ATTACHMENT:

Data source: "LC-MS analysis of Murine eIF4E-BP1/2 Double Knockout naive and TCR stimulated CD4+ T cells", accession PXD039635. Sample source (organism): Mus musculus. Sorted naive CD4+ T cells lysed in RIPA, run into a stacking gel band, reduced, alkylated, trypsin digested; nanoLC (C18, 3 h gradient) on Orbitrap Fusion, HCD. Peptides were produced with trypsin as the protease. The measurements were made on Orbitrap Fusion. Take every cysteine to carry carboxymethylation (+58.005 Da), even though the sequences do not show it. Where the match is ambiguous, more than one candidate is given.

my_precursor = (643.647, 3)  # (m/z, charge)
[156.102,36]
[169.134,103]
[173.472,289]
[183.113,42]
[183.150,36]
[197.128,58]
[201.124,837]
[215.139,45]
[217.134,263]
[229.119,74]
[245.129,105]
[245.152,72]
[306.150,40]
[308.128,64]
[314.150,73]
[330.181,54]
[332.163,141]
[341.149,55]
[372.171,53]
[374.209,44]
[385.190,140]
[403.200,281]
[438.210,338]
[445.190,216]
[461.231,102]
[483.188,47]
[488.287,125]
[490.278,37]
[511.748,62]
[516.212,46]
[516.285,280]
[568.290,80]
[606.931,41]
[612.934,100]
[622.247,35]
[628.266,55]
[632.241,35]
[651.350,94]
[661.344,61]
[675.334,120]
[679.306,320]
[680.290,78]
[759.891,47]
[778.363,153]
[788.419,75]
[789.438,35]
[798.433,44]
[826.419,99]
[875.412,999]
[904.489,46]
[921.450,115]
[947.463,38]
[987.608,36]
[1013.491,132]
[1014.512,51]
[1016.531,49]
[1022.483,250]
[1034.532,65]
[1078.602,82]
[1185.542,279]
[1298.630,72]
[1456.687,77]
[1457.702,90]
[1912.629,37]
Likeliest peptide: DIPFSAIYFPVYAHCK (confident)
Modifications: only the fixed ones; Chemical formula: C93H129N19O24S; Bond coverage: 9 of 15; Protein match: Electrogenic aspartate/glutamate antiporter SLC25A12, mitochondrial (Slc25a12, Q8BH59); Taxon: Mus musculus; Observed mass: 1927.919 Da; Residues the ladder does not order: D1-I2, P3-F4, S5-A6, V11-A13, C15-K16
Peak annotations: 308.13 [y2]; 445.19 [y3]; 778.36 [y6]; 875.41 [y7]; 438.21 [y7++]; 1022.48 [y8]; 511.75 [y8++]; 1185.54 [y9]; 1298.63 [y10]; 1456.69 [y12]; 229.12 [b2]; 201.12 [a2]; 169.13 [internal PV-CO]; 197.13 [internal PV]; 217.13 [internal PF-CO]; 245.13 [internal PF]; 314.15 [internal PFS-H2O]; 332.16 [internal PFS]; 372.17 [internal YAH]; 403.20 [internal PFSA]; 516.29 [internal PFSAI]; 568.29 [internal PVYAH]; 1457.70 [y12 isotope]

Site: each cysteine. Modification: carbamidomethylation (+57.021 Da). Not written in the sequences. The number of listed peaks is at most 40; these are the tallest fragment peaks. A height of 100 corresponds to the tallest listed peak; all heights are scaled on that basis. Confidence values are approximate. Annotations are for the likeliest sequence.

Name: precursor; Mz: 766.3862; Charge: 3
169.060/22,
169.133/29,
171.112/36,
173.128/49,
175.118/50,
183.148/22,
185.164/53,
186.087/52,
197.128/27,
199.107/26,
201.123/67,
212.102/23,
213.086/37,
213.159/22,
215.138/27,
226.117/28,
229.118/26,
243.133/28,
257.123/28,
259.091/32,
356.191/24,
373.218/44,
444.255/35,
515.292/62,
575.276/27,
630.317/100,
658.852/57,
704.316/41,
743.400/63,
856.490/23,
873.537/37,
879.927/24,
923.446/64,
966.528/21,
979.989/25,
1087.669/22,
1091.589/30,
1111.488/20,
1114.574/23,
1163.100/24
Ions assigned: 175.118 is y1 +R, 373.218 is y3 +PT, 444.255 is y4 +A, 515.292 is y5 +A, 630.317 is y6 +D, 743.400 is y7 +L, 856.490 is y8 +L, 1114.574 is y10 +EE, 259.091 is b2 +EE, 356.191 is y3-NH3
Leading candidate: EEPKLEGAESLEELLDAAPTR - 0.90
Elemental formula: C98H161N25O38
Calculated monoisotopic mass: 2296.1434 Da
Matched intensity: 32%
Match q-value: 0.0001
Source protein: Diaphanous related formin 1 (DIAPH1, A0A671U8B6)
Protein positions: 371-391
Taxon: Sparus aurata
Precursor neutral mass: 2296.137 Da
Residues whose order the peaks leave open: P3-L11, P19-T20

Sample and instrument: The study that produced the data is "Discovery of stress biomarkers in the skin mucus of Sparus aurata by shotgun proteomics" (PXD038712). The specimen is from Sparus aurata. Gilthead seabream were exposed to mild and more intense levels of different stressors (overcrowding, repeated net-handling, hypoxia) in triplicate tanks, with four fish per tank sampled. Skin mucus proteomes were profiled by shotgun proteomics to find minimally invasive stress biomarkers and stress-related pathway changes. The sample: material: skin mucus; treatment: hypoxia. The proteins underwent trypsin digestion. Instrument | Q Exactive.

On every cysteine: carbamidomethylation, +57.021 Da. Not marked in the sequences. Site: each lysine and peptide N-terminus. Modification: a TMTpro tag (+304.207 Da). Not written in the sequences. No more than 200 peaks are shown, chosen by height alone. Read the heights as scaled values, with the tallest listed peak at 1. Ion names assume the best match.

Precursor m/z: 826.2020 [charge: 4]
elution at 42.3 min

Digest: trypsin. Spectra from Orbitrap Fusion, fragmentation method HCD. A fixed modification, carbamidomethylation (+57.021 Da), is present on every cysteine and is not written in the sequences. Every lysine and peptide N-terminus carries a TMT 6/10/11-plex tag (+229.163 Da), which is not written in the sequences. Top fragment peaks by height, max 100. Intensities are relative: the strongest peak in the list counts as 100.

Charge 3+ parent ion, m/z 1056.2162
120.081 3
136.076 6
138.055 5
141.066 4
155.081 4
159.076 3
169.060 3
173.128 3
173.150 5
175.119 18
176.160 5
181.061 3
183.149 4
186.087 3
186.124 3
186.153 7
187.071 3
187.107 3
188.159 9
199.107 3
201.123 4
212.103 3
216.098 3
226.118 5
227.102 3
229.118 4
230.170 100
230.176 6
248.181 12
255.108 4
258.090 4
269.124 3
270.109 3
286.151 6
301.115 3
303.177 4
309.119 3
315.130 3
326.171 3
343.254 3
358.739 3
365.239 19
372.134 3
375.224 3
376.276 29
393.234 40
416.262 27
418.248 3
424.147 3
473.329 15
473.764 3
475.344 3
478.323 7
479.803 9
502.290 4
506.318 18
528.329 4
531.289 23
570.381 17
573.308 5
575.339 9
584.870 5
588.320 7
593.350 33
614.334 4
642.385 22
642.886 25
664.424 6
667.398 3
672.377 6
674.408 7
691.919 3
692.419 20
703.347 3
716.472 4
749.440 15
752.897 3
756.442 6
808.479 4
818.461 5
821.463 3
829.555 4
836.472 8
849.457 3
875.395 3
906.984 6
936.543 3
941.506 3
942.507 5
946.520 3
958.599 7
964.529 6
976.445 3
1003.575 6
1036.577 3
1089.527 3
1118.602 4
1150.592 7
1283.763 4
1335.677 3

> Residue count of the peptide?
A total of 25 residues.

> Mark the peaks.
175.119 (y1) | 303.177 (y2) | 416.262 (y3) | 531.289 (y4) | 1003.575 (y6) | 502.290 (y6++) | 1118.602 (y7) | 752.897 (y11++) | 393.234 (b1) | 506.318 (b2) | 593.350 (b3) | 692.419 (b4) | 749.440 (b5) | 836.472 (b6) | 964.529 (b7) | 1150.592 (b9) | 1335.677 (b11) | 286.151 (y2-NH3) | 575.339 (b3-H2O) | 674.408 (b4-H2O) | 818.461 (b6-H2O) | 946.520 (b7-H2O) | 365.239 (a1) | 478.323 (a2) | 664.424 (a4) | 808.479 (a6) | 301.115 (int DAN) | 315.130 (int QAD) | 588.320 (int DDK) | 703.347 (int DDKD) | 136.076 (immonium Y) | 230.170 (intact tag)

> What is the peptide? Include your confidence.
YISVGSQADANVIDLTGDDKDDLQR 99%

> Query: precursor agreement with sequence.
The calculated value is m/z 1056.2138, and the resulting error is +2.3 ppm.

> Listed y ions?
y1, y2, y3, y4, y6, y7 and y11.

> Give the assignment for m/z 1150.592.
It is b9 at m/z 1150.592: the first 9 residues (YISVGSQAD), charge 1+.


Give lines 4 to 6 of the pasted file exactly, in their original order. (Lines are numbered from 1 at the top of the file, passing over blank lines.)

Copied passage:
[169.134,103]
[173.472,289]
[183.113,42]